Last week I covered how to draft a snowfall block in EasyDraw. This tutorial will include some tips for creating complementary blocks for those setting triangles and setting corners. I even talk through how to adjust the block if you want to modify after reviewing the piecing options.
Here are the blocks and quilts from the video.
This quilt would make a perfect table runner. The quilt finishes at 15-1/4" x 38".
If you would like to learn even more ninja tips for using EasyDraw, consider the Introduction to EasyDraw or EasyDraw Kaleidoscope classes. These classes are available to Tech Know Quilter's members, an exclusive online training program for Electric Quilt owners. You can learn more about the Tech Know Quilters and sign up for the wait list here.
Having lived all my life in either North Dakota or Minnesota, I have a fondness for snow -- with the exception of having to drive in it. I even enjoy shoveling my driveway after a fresh snowfall.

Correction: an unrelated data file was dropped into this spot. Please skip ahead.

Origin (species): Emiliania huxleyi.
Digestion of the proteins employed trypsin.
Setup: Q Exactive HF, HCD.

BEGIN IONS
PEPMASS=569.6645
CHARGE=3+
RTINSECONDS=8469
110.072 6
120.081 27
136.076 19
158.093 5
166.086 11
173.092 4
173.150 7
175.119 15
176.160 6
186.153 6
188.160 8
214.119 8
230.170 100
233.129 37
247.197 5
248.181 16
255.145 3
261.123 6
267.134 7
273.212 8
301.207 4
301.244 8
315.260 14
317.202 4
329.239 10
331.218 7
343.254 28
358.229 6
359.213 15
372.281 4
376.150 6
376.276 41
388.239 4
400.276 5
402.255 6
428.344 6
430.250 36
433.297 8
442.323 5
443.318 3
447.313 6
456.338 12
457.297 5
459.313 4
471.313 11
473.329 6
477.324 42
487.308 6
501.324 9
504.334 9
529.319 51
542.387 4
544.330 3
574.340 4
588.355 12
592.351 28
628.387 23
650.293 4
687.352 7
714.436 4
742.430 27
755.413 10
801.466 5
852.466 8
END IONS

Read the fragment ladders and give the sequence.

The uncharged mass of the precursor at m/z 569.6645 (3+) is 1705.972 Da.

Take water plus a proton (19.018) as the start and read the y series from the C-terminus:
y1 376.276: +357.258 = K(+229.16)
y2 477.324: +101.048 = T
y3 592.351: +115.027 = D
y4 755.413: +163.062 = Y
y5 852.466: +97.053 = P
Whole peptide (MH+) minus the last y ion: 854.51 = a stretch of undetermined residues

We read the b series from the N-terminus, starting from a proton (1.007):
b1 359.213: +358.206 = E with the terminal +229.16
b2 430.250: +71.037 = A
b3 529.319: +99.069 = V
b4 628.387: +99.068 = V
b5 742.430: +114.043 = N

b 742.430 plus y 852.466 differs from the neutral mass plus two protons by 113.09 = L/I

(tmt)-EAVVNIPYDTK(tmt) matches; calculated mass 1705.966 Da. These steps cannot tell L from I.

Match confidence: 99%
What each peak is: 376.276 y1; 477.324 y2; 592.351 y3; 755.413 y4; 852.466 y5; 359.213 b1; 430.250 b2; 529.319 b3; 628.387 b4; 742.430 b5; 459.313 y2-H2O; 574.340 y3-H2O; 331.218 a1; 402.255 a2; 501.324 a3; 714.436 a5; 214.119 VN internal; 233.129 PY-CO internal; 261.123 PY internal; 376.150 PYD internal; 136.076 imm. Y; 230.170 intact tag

In my Master's group in Tech Know Quilters, I used the December 2020 free fabric collection from EQ to design snow-like Dresden blocks. First Snowfall by Hoffman, is a beautiful collection of whites, blues, greys and even pale greens. Make sure to downlod the collection from the Do You EQ website. The collection even includes some Ombre fabrics.
In this tutorial, I will share my approach for drafting the "snowfall" block. You may find it useful to import the block image shown here for tracing.
Since this block is comprised of squares, half square triangles and flying geese units, there are lots of possibilities for coloring the block. Or for simplifying the block by deleting some extra lines. I would love to see how you decide to make the block your own.
Piecing the Snowfall Block